Tuesday, September 25, 2012

Rounding Story Corners

When GMing a traditional style RPG it can be difficult at times to keep the story aspect of the game story-like (ie - containing traditional story attributes such as a beginning, middle, and end, ongoing Character development, etc). The main problem is of course that we wind up having to cat-herd the main characters, which quite frequently turns out to be rather difficult. The reason being that we do not have control over what the Players decide to do with their Characters. Given three obvious options by the Gamesmaster, the Players will frequently invent a 4th, 5th and 6th option never thought of. From a game perspective that looks at things in terms of combats, points lost and gained, treasures acquired, this is not a problem at all. Who cares if there is a story, if the interest is more or less focused on the Game Aspect? However, some GMs and some Players (I think a reasonably high percentage) are just as interested in the Story, if not moreso. So the Gamesmaster also wants to ensure that the story does not become something along the lines of a Monty Hall Game Show where all that is really featured is a Dungeon with Door #1, Door #2, or Door #3. Not that this style is no fun for those who like it, it is. But for those who want more of a Story, the Gamesmaster needs to provide a way for that Story Aspect to manifest and shine through.

So how to do that?

One technique I would like to talk about for a moment is something I am going to call "Rounding Story Corners". What I mean by that is that the GM looks for opportunities to avoid game elements that would divert attention from the intended plot line. This could be something as simple as "skipping ahead" to the next important story-juncture.

An example of this was recently played out in my Hobbington Campaign. The Players had determined their objective a few months ago to be to rescue Hermel's sister, and the other kidnapped villagers from the Bandit 'Black Patch' and his gang of thugs. To do so they decided to illicit the aid of the village's old Kung Fu teacher who had moved to Bear Claw Village. Along the way they met with two side adventures, one centered on the Salt Mines of the Prancing Unicorn Vale, and the other centered on The Grey Serpent Cave, both of which involved the finding of ancient artifacts which would become a tie in to the larger story arc of the world.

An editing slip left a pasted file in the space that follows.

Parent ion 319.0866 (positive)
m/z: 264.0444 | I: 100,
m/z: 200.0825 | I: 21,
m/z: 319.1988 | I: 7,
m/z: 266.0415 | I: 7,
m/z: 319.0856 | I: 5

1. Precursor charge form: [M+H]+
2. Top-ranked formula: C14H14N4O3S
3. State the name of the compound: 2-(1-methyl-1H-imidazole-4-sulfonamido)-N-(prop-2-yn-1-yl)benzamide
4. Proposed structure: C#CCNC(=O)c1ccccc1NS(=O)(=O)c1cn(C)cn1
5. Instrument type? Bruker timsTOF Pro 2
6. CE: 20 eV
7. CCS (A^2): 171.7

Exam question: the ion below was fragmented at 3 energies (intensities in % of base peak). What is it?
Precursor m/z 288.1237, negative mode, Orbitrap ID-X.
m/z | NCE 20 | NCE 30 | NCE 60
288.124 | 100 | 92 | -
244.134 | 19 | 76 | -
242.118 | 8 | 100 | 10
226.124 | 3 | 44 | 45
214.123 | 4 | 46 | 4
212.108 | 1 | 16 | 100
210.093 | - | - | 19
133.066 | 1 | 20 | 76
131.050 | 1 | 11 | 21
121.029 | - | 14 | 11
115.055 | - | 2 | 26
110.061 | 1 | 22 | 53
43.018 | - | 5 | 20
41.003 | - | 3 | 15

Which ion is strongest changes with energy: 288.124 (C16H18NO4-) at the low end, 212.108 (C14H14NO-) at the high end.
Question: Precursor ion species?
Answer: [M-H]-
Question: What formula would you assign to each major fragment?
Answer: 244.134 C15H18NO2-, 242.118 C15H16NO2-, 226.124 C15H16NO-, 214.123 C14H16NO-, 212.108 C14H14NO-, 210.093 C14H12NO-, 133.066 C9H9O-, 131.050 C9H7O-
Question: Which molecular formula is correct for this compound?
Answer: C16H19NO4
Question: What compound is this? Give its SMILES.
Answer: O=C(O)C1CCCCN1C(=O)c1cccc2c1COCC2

However, at this point they had arrived in Hobbington and Hermel wished to use his resources to purchase sundry useful items in order to conduct the rescue. He wanted to trade a precious Jade Dragon Stone for money so he could make the purchases. Instead of walking through all of the details pertaining to finding the man he wanted to conduct business with, with the potential introduction of yet more sub-plots, I "rounded the story corner", avoiding complications, and made one simple roll of the dice to see if anything untoward happened (with a suitably low percent chance). Seeing as nothing happened along the way, the Player found himself at the door of the man he wanted to see. No fuss, no muss.

This technique is helpful if you want to advance the story along it's plot trajectory without introducing more complications than necessary (especially if they have already wandered far and wide). To get a story to have a beginning and a middle is relatively easy in game-land. To get it to tie up loose threads and have an end... that requires more focus. Rounding Story Corners is one technique that can help. It's simple, clean, and moves things along in the intended direction by avoiding the slippery slope of chance encounters along the way. I would say it is a good tool to keep in one's belt, but to not over use it. If you use it constantly then your world will feel too much like everyone is on a railroad train going from station to station. But used at the right time it can help a lot to keep the story focused and allow the Player Characters to tidy up those loose ends.


Wednesday, September 19, 2012

A Little Business in Hobbington

The Climb Up Hobbington Long Stairs

... And so it was that the adventurers of the “AAA Group” stood at the base of the Long Stairs crawling knife edged along the treacherous cliffs of Mount Zatock to ancient (and largely unexplored) fortress of Hobbington.

“So you were going to pretend to be dead,” Arik was saying, wagging his beard at Hermel. “Do you want me to bop you on the head to help with the act?”

“No, I don’t think that would be such a great idea,” said Hermel as he gazed up the long stairs.

“Why would you want to pretend to be dead?’ asked Praymar in his squeaky voice. “It’s stupid.”

“I thought so, too,” put in Arik, “but, what the heck… I’m glad to help where I can,” he added looking at Hermel with a broad toothy grin. Hermel gave them both a scowl and didn’t reply. He was in fact at that moment working out just how to get into the town without being noticed by the deadly Five Animals Society. It seemed they had something against him, and he thought it best to avoid contact with them if at all possible. He took out his broad brimmed straw hat that Hagen, the owner of the Rat’s Den had sent to him as part of a disguise he used to escape the town originally. He then donned the shirt and pants, and in all, he not only looked quite presentable, but he felt it was reasonable to assume that if he kept his head down the Five Animals would not recognize him. And so, that arranged, they all headed up the long flight of stairs.

“Are you excited to be going home?” asked Bantum of his chickens cheerfully. They all clucked the affirmative.